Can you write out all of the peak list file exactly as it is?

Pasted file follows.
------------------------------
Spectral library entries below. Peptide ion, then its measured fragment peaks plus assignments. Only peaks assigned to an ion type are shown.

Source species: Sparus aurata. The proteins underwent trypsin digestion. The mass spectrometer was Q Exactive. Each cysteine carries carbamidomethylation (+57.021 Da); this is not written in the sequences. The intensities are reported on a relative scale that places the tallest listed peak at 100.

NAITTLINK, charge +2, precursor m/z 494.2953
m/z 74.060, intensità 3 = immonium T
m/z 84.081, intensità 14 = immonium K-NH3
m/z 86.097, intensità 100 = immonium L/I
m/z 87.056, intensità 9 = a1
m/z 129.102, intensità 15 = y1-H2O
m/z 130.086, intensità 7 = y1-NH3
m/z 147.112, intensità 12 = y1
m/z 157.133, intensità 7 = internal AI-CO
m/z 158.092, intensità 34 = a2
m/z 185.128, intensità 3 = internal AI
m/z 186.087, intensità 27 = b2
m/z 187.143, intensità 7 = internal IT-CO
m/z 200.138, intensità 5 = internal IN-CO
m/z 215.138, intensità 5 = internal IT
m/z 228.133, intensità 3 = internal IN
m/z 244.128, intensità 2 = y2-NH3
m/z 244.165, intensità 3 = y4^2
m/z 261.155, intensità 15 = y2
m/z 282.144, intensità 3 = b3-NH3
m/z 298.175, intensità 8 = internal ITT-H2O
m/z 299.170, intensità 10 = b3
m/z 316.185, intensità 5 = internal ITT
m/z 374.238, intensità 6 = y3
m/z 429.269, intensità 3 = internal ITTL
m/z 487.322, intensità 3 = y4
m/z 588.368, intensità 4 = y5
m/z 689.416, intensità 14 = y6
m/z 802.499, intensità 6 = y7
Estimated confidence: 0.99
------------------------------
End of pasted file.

Spectral library entries below. Peptide ion, then its measured fragment peaks plus assignments. Only peaks assigned to an ion type are shown.

Source species: Sparus aurata. The proteins underwent trypsin digestion. The mass spectrometer was Q Exactive. Each cysteine carries carbamidomethylation (+57.021 Da); this is not written in the sequences. The intensities are reported on a relative scale that places the tallest listed peak at 100.

NAITTLINK, charge +2, precursor m/z 494.2953
m/z 74.060, intensità 3 = immonium T
m/z 84.081, intensità 14 = immonium K-NH3
m/z 86.097, intensità 100 = immonium L/I
m/z 87.056, intensità 9 = a1
m/z 129.102, intensità 15 = y1-H2O
m/z 130.086, intensità 7 = y1-NH3
m/z 147.112, intensità 12 = y1
m/z 157.133, intensità 7 = internal AI-CO
m/z 158.092, intensità 34 = a2
m/z 185.128, intensità 3 = internal AI
m/z 186.087, intensità 27 = b2
m/z 187.143, intensità 7 = internal IT-CO
m/z 200.138, intensità 5 = internal IN-CO
m/z 215.138, intensità 5 = internal IT
m/z 228.133, intensità 3 = internal IN
m/z 244.128, intensità 2 = y2-NH3
m/z 244.165, intensità 3 = y4^2
m/z 261.155, intensità 15 = y2
m/z 282.144, intensità 3 = b3-NH3
m/z 298.175, intensità 8 = internal ITT-H2O
m/z 299.170, intensità 10 = b3
m/z 316.185, intensità 5 = internal ITT
m/z 374.238, intensità 6 = y3
m/z 429.269, intensità 3 = internal ITTL
m/z 487.322, intensità 3 = y4
m/z 588.368, intensità 4 = y5
m/z 689.416, intensità 14 = y6
m/z 802.499, intensità 6 = y7
Estimated confidence: 0.99